Plato Partnership says it will use the revenue generated from its trading utility to commission academic research focusing on better trade execution and lowering execution costs. The platform is an attempt to mutualise the governance of equity execution across its participants. Existing members include Deutsche Asset and Wealth management, Norges Bank Investment Management, UBS, Barclays, Citi, Deutsche Bank, Goldman Sachs, JP Morgan and Morgan Stanley.
However, not everyone is convinced of the need for a new platform. For Toms at Instinet, the real need is for a venue that allows market participants to trade large blocks of stock while avoiding market impact. But arguably there are already platforms out there that provide such a service.
“Turquoise Block Discovery has already unlocked the answers people have been searching for,” said Toms. “We have an excellent opportunity with Turquoise Block discovery to execute at size. Its average trade size is significant – ten or twenty times the size on exchange – and it has conditional order types which is fantastic. Clients and brokers need to get behind that initiative to make it successful. So I ended up being a bit perplexed by Plato – why is Plato is any different? Especially when it looks like we’ve already got a pretty good pre-canned well designed service we can use.”
Turquoise Block Discovery has been championed by Robert Barnes, chief executive at Turquoise and former founder of UBS MTF, one of the first bank-owned MTF dark pools. Block Discovery is a feature of Turquoise’s own dark pool service, which has been growing since Barnes was named as chief executive in August 2013. Toms added that since around 70% of orders on that platform are greater than 25% of the MiFID large in scale waiver, and 30% are 80-100% the waiver, the key may be not to look at the execution but the actual orders that are submitted to the trading venue.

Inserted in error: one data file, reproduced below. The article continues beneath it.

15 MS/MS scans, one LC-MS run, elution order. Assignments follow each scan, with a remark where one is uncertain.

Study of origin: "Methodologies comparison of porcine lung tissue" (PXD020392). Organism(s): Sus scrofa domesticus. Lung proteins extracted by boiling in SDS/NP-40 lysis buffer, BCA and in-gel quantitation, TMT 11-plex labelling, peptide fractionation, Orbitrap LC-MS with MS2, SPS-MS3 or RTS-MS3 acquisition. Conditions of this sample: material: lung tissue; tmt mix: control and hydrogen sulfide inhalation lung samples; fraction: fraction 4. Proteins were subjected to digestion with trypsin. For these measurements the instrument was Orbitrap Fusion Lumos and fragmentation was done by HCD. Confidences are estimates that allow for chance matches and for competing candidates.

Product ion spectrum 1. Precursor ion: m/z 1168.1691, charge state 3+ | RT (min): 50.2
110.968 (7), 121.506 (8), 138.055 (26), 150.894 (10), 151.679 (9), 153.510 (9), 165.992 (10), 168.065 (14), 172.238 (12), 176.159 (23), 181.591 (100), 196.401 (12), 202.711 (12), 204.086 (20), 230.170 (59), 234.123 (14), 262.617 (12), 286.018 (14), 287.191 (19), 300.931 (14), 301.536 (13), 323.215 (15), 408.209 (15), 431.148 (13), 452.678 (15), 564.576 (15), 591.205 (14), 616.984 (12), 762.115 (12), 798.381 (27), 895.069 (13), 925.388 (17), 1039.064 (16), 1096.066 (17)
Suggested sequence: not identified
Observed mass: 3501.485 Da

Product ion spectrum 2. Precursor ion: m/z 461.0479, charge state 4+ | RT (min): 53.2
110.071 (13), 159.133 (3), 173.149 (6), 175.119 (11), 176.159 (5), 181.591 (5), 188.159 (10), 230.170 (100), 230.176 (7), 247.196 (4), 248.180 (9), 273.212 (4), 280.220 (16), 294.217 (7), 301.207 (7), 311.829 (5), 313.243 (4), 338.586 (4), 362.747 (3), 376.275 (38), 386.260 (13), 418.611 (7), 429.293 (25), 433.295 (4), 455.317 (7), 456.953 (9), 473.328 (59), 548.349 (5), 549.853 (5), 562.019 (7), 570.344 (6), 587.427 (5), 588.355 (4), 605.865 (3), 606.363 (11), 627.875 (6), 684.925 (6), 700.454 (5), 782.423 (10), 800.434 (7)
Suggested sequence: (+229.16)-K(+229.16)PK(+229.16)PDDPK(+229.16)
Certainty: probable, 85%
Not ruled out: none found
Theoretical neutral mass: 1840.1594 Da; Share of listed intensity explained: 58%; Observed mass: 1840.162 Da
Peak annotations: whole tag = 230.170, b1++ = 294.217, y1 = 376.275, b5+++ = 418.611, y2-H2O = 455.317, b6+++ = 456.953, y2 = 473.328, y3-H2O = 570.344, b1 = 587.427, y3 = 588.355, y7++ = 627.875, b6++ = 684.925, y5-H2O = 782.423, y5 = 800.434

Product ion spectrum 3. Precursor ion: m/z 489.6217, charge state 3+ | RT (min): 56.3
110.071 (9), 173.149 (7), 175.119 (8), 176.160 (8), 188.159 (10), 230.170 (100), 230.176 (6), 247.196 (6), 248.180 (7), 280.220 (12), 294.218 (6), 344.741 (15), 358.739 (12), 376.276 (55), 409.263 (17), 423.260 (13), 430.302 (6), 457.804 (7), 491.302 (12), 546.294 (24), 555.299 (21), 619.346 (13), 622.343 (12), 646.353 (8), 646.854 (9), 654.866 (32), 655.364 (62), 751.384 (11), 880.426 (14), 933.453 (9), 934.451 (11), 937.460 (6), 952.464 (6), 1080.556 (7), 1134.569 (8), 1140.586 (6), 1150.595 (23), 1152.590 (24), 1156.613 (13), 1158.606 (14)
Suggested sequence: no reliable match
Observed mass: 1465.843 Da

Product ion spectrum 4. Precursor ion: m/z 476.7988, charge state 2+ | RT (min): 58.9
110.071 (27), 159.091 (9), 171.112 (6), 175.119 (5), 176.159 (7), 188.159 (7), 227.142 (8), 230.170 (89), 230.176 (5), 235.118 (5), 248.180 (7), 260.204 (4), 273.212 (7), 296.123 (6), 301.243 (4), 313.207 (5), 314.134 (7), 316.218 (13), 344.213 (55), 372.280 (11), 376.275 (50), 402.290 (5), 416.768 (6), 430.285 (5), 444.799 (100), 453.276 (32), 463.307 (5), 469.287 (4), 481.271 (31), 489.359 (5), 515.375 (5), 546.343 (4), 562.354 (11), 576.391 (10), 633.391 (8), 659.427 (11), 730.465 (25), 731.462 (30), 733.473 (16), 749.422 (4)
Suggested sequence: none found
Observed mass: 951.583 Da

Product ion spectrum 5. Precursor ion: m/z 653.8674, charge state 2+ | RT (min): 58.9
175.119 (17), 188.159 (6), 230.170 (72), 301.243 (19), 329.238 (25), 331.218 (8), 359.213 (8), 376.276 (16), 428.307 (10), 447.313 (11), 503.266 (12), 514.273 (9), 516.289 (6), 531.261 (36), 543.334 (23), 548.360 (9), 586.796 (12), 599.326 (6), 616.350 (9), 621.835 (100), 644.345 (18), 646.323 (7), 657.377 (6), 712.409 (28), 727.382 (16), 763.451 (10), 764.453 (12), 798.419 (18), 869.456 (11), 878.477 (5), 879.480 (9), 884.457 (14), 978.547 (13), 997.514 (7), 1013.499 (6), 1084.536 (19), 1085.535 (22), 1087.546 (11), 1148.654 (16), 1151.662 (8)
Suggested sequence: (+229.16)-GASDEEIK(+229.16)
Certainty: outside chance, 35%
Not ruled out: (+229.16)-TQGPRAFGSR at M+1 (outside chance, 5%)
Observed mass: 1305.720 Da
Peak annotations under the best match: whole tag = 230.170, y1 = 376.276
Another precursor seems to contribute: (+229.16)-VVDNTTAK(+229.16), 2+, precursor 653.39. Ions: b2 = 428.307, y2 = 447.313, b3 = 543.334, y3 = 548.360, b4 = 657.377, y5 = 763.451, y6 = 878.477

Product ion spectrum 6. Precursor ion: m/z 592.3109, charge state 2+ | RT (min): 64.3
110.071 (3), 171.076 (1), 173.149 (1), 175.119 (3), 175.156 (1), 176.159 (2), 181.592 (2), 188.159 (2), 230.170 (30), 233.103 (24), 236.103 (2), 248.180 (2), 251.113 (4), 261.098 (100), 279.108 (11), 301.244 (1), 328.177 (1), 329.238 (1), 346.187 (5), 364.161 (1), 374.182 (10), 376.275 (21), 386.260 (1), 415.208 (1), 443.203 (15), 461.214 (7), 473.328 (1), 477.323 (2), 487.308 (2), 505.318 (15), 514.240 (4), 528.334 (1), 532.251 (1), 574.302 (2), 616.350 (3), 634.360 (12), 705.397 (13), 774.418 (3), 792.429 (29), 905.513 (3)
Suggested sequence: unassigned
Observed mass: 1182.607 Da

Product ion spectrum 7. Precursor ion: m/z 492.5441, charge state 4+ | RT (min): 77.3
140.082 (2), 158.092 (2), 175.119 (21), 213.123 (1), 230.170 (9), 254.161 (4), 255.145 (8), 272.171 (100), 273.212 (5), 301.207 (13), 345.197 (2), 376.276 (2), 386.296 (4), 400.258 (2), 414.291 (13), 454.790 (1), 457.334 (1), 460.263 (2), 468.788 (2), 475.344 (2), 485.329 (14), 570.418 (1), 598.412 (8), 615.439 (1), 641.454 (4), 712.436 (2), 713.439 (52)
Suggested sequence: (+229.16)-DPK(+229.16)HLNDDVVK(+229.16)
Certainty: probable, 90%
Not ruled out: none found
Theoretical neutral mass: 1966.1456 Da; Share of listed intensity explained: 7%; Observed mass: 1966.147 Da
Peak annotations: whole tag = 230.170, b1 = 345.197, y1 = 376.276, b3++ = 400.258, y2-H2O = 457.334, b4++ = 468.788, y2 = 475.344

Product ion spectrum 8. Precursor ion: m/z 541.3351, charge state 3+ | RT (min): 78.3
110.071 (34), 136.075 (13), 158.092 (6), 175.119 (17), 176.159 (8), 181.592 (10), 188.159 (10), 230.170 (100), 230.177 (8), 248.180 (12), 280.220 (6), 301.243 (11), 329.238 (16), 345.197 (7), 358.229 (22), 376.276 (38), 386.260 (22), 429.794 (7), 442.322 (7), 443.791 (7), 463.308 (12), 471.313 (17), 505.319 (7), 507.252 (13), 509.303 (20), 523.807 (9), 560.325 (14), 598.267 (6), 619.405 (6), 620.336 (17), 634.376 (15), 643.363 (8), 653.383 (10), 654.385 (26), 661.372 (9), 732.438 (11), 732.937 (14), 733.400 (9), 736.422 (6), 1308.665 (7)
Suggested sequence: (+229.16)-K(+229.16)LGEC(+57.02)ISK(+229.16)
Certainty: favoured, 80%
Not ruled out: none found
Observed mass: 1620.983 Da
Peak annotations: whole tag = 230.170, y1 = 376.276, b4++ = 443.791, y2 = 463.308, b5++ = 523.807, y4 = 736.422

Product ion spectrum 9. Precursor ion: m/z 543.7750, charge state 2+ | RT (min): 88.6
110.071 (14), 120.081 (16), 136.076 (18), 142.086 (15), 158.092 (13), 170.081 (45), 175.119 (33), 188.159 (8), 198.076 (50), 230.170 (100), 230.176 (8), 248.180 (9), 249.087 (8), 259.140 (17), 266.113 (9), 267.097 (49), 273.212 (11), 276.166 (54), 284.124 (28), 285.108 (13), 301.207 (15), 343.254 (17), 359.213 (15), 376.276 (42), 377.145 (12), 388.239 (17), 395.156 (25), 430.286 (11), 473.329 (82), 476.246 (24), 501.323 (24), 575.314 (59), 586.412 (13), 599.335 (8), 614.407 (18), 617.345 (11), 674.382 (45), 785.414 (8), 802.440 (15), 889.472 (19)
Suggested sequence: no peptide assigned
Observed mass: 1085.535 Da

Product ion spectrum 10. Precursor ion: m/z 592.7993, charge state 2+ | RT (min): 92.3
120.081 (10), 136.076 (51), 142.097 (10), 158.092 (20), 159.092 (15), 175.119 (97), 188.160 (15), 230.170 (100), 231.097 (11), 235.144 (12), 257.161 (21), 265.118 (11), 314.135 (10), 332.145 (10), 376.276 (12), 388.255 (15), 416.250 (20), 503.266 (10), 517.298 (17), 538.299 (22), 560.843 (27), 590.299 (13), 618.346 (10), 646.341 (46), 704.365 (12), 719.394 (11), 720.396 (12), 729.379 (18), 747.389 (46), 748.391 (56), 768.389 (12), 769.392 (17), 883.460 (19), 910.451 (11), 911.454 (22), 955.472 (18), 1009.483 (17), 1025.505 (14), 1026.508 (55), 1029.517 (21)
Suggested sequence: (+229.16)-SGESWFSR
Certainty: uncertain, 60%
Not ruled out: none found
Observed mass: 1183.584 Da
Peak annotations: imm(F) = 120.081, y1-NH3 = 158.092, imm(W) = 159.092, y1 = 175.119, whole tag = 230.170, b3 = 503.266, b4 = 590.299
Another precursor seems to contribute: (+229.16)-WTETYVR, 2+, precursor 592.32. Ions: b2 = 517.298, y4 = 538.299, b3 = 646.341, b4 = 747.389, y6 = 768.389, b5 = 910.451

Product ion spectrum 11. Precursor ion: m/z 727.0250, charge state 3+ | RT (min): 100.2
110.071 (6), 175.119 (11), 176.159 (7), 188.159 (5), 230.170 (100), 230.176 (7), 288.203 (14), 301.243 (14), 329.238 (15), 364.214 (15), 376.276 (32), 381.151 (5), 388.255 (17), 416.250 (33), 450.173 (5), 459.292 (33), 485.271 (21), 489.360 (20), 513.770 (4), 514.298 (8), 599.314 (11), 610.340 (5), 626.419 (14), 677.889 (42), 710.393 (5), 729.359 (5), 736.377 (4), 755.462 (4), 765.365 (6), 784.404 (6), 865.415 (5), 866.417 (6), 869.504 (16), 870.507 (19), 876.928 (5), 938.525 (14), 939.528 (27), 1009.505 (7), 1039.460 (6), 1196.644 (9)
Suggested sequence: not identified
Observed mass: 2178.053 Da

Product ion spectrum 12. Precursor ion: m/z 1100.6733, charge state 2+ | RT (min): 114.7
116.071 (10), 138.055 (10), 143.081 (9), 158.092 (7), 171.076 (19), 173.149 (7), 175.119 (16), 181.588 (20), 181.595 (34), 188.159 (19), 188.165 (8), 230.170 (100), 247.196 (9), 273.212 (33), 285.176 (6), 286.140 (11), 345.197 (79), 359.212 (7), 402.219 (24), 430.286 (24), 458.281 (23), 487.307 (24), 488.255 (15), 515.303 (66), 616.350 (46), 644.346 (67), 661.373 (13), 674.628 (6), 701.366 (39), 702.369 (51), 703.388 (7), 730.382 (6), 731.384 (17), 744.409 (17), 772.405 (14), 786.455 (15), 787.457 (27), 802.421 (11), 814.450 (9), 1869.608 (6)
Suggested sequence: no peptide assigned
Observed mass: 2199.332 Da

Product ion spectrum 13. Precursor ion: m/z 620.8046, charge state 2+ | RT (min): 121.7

“There’s numerous statistics of orders being submitted above LIS in size into Block Discovery,” he said. “It’s pretty independent. It’s owned by LSE. It’s not owned by a large number of banks and brokers so it is quite interesting. Why can’t we make Turquoise Block Discovery our focus of attention and make that successful?”
Regardless of which venue eventually ends up handling the flows that are currently directed to BCNs, it seems likely that the buy-side requirement will remain much the same: a platform that can minimise price impact while maximising the available liquidity. But some asset managers are concerned about the priority the new European legislation places on redirecting buy-side flows towards the lit markets. Given a choice between transacting in disadvantageous conditions in the lit market, or simply withholding flow for a better opportunity, Henning is in no doubt.
“We have illiquid stocks where we don’t find the liquidity,” he said. “We talk to brokers. The sales trader comes in and finds liquidity for us. We say we are looking for big size. They let us know if they can help us. We won’t go to lit markets, we will always stay and wait until we get offered liquidity.”